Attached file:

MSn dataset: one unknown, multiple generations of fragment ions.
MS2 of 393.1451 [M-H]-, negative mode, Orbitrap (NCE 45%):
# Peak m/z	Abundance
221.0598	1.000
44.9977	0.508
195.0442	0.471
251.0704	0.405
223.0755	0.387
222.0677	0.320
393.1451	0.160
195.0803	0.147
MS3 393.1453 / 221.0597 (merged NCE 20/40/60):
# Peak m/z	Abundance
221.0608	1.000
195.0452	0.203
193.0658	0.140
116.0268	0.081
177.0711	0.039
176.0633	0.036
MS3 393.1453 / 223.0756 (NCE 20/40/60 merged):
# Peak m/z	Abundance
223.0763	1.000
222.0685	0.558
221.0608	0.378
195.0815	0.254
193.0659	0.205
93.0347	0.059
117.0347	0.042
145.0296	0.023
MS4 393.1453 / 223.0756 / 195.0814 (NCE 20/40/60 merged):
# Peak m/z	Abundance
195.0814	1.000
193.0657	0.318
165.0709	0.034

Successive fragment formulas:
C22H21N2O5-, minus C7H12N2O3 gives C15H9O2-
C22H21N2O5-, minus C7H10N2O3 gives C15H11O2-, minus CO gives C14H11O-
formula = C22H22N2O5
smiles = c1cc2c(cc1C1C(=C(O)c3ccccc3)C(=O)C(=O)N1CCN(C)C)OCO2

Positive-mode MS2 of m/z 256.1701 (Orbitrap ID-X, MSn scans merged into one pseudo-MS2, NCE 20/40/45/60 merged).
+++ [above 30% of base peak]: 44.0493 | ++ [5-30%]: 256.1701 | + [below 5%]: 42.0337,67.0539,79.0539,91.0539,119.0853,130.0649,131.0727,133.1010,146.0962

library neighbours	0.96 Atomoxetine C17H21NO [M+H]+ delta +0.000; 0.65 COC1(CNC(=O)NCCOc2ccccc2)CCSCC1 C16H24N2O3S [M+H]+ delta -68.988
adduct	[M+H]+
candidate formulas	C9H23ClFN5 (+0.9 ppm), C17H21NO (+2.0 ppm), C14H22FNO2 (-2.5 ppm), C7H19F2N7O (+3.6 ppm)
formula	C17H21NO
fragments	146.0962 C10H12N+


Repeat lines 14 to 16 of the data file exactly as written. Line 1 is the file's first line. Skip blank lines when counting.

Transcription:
221.0608	1.000
195.0452	0.203
193.0658	0.140